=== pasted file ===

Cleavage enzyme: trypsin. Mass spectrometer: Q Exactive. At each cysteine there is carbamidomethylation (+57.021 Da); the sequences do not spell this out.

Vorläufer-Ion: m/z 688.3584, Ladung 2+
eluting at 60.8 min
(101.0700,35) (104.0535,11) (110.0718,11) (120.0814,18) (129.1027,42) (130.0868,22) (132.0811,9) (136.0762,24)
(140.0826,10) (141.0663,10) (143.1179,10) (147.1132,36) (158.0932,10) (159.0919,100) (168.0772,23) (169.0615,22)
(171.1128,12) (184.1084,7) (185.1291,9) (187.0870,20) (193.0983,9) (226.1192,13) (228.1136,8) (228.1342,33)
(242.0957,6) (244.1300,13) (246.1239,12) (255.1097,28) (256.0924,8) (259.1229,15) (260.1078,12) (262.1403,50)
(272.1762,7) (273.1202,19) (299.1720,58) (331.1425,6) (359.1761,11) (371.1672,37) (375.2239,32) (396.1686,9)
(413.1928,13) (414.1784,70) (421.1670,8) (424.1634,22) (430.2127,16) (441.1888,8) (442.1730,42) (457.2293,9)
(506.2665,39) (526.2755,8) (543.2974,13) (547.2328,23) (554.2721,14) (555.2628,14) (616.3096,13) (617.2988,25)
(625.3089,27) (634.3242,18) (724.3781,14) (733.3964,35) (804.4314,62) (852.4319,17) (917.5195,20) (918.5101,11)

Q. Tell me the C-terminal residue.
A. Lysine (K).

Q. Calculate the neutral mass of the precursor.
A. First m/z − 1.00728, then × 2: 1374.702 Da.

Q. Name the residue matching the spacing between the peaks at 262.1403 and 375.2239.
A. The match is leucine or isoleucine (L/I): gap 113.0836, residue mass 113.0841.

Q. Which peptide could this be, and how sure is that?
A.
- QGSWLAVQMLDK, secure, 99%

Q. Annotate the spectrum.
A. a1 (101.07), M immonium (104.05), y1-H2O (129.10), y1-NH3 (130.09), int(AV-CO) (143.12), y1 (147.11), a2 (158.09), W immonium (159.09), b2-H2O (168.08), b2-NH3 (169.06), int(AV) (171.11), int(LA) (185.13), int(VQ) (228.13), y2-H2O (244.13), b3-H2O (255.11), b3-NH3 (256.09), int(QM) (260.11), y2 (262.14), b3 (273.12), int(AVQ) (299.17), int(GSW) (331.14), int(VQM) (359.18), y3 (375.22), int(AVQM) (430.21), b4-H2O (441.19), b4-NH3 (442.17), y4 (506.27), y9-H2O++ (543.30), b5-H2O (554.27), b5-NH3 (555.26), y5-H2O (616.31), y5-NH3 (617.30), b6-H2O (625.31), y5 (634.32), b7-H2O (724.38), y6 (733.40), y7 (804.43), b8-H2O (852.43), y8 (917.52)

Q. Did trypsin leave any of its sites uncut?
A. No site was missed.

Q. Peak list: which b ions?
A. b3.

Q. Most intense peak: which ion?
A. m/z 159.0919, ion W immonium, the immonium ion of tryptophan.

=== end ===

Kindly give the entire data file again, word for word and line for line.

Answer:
Cleavage enzyme: trypsin. Mass spectrometer: Q Exactive. At each cysteine there is carbamidomethylation (+57.021 Da); the sequences do not spell this out.

Vorläufer-Ion: m/z 688.3584, Ladung 2+
eluting at 60.8 min
(101.0700,35) (104.0535,11) (110.0718,11) (120.0814,18) (129.1027,42) (130.0868,22) (132.0811,9) (136.0762,24)
(140.0826,10) (141.0663,10) (143.1179,10) (147.1132,36) (158.0932,10) (159.0919,100) (168.0772,23) (169.0615,22)
(171.1128,12) (184.1084,7) (185.1291,9) (187.0870,20) (193.0983,9) (226.1192,13) (228.1136,8) (228.1342,33)
(242.0957,6) (244.1300,13) (246.1239,12) (255.1097,28) (256.0924,8) (259.1229,15) (260.1078,12) (262.1403,50)
(272.1762,7) (273.1202,19) (299.1720,58) (331.1425,6) (359.1761,11) (371.1672,37) (375.2239,32) (396.1686,9)
(413.1928,13) (414.1784,70) (421.1670,8) (424.1634,22) (430.2127,16) (441.1888,8) (442.1730,42) (457.2293,9)
(506.2665,39) (526.2755,8) (543.2974,13) (547.2328,23) (554.2721,14) (555.2628,14) (616.3096,13) (617.2988,25)
(625.3089,27) (634.3242,18) (724.3781,14) (733.3964,35) (804.4314,62) (852.4319,17) (917.5195,20) (918.5101,11)

Q. Tell me the C-terminal residue.
A. Lysine (K).

Q. Calculate the neutral mass of the precursor.
A. First m/z − 1.00728, then × 2: 1374.702 Da.

Q. Name the residue matching the spacing between the peaks at 262.1403 and 375.2239.
A. The match is leucine or isoleucine (L/I): gap 113.0836, residue mass 113.0841.

Q. Which peptide could this be, and how sure is that?
A.
- QGSWLAVQMLDK, secure, 99%

Q. Annotate the spectrum.
A. a1 (101.07), M immonium (104.05), y1-H2O (129.10), y1-NH3 (130.09), int(AV-CO) (143.12), y1 (147.11), a2 (158.09), W immonium (159.09), b2-H2O (168.08), b2-NH3 (169.06), int(AV) (171.11), int(LA) (185.13), int(VQ) (228.13), y2-H2O (244.13), b3-H2O (255.11), b3-NH3 (256.09), int(QM) (260.11), y2 (262.14), b3 (273.12), int(AVQ) (299.17), int(GSW) (331.14), int(VQM) (359.18), y3 (375.22), int(AVQM) (430.21), b4-H2O (441.19), b4-NH3 (442.17), y4 (506.27), y9-H2O++ (543.30), b5-H2O (554.27), b5-NH3 (555.26), y5-H2O (616.31), y5-NH3 (617.30), b6-H2O (625.31), y5 (634.32), b7-H2O (724.38), y6 (733.40), y7 (804.43), b8-H2O (852.43), y8 (917.52)

Q. Did trypsin leave any of its sites uncut?
A. No site was missed.

Q. Peak list: which b ions?
A. b3.

Q. Most intense peak: which ion?
A. m/z 159.0919, ion W immonium, the immonium ion of tryptophan.